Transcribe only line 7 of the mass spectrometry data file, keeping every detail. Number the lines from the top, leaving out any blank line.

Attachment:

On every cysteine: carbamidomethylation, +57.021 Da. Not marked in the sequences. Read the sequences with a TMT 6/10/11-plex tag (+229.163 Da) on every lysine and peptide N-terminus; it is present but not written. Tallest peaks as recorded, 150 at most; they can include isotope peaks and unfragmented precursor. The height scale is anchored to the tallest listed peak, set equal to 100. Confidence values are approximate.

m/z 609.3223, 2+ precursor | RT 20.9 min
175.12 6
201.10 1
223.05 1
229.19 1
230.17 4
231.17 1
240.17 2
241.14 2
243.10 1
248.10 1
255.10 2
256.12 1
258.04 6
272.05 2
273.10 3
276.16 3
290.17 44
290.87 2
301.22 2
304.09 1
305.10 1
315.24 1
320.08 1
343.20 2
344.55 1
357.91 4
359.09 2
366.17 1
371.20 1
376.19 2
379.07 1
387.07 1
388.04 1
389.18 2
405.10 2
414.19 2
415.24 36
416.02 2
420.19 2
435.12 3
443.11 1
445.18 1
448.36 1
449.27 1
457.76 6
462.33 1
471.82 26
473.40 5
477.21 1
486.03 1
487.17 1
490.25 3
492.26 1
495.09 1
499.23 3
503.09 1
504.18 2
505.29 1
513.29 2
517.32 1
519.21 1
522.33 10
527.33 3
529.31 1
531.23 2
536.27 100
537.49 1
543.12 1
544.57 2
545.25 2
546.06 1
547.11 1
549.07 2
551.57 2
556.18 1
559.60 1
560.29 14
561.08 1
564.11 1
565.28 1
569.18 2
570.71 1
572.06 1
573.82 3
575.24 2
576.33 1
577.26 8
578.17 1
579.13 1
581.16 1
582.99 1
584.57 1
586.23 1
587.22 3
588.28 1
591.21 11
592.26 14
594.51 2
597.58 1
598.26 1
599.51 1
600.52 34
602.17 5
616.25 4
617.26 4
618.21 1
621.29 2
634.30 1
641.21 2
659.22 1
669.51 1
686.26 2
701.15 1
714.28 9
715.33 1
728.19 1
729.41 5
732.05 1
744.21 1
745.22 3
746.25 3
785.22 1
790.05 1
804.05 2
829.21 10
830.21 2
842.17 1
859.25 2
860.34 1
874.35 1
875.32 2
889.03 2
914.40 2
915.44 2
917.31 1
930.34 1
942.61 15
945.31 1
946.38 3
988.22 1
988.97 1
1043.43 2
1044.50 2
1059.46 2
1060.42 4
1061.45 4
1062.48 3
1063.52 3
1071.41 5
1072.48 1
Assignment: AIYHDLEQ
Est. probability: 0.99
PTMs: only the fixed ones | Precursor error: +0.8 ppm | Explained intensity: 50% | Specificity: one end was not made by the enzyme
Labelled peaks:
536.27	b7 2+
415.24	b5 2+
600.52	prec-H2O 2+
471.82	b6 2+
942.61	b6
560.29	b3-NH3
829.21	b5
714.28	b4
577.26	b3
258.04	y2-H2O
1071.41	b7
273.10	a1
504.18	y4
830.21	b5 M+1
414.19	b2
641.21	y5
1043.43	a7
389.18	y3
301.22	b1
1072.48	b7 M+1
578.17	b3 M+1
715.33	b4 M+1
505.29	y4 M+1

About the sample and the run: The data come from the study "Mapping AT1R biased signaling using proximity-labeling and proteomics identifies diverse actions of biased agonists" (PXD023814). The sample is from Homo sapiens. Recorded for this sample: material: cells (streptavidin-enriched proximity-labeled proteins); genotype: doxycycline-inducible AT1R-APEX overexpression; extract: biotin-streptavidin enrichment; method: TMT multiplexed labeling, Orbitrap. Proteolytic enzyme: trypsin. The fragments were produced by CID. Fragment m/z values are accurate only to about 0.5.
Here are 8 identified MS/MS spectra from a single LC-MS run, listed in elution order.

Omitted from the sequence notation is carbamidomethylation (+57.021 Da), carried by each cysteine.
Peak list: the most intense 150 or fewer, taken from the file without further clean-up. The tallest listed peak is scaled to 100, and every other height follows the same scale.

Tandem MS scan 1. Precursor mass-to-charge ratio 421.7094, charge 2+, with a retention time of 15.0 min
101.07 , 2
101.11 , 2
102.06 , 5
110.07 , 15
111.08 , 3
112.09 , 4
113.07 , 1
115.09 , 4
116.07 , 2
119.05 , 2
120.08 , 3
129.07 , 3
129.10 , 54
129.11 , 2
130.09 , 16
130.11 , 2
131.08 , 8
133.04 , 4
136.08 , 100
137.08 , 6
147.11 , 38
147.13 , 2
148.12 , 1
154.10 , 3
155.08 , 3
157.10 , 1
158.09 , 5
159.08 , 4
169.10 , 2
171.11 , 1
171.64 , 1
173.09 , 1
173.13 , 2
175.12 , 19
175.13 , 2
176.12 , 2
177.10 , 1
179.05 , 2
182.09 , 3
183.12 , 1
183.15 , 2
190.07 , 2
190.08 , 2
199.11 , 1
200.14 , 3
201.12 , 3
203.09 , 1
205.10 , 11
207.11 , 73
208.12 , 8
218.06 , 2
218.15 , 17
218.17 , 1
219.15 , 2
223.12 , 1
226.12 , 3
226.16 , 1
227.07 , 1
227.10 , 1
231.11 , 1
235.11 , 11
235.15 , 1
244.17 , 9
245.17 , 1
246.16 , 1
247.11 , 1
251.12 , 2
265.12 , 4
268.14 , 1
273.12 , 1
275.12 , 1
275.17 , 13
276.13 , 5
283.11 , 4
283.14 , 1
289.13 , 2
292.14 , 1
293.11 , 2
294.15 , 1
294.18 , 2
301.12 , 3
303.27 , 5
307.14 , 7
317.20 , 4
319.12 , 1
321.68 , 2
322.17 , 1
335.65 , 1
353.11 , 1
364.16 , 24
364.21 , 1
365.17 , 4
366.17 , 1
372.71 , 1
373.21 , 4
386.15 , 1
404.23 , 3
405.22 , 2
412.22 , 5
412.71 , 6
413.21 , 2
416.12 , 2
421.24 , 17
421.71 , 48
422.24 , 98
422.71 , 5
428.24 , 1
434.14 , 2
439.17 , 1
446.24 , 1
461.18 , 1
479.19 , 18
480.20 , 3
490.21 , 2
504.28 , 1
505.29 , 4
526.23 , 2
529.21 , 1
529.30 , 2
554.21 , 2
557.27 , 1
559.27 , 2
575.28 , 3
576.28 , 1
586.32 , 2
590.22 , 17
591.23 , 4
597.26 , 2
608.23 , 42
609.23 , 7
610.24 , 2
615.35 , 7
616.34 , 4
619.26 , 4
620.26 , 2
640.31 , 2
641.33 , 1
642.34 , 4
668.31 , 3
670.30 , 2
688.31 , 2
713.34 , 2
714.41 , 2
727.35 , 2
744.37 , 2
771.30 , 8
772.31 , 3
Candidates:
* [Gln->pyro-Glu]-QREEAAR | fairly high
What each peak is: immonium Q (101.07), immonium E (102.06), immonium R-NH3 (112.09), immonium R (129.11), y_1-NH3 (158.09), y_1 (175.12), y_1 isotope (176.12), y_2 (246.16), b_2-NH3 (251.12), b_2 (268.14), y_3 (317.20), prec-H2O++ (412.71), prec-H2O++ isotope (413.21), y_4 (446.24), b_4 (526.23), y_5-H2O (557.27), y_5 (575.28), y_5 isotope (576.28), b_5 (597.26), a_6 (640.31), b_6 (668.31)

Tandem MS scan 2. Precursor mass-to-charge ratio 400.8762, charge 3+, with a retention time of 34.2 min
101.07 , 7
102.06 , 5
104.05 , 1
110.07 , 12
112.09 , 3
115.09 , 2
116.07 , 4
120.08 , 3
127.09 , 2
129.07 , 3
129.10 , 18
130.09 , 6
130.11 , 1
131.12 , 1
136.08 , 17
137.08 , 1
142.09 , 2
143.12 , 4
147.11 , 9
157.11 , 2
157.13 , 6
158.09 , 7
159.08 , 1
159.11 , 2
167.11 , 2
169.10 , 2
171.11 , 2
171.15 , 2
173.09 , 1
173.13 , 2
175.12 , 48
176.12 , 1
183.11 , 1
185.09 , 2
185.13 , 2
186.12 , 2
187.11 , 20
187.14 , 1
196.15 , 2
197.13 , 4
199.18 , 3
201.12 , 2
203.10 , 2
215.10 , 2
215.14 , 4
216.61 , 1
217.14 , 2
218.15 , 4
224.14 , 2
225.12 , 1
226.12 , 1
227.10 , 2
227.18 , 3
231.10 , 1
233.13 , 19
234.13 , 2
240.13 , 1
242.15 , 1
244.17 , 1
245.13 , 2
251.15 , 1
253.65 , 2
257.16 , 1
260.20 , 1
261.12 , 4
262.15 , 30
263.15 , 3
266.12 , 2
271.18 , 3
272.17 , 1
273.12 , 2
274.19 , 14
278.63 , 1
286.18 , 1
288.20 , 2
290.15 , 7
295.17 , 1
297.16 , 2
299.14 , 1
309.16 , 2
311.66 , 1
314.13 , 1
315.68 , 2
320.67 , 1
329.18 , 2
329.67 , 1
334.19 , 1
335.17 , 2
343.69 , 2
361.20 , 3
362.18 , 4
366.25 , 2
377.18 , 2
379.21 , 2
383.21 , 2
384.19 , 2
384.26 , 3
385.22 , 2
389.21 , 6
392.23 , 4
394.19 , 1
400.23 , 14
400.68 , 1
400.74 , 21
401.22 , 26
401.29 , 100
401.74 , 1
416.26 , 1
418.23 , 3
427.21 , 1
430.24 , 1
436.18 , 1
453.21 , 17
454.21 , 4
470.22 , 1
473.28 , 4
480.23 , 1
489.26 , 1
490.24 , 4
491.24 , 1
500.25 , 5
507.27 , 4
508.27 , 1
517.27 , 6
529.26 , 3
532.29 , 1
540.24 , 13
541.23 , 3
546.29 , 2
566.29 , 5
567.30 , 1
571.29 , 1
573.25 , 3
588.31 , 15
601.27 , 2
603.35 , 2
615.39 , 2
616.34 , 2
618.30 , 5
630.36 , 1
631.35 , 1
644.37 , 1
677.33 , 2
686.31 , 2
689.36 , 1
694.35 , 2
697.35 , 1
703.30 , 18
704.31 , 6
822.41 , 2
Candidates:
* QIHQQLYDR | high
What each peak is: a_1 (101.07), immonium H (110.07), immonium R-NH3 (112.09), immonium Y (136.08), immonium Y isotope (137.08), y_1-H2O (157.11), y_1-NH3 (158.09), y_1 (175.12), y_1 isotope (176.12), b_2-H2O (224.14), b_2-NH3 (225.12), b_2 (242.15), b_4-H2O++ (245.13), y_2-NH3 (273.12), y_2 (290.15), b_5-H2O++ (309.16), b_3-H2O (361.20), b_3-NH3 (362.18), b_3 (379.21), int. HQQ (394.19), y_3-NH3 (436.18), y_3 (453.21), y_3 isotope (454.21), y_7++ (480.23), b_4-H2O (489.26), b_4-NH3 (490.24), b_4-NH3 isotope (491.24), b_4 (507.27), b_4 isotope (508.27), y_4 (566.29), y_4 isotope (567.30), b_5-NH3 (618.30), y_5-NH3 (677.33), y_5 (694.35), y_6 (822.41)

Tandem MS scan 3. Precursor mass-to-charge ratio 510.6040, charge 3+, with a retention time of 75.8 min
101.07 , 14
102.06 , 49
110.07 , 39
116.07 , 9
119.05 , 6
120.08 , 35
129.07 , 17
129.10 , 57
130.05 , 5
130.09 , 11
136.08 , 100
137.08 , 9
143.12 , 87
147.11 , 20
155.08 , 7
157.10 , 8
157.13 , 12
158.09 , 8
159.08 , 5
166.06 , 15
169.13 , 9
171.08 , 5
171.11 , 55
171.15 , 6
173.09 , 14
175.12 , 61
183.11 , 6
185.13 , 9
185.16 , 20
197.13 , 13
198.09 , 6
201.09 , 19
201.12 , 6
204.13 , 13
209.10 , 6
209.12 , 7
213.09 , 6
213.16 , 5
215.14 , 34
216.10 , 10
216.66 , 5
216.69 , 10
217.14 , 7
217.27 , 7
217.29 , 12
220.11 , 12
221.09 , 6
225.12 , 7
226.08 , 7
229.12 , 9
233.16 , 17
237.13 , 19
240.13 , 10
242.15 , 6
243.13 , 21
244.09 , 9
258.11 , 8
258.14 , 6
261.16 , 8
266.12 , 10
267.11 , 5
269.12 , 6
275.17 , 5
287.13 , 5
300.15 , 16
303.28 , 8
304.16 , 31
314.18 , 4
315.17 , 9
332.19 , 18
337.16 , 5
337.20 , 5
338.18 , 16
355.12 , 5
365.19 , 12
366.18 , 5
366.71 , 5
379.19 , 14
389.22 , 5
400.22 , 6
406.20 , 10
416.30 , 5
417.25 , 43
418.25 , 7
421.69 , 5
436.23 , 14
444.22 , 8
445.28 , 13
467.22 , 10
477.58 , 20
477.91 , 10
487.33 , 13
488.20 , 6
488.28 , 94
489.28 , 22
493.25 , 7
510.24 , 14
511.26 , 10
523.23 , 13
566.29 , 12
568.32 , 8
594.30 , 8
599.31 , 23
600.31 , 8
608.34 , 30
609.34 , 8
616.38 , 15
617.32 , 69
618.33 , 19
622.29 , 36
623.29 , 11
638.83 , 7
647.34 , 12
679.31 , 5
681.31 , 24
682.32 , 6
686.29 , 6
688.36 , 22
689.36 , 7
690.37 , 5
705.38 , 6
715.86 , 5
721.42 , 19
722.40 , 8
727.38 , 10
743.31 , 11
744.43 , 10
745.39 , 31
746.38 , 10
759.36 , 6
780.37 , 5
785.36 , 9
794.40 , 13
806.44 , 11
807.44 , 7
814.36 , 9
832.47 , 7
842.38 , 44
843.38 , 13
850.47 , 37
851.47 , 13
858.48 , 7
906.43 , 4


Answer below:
230.17 4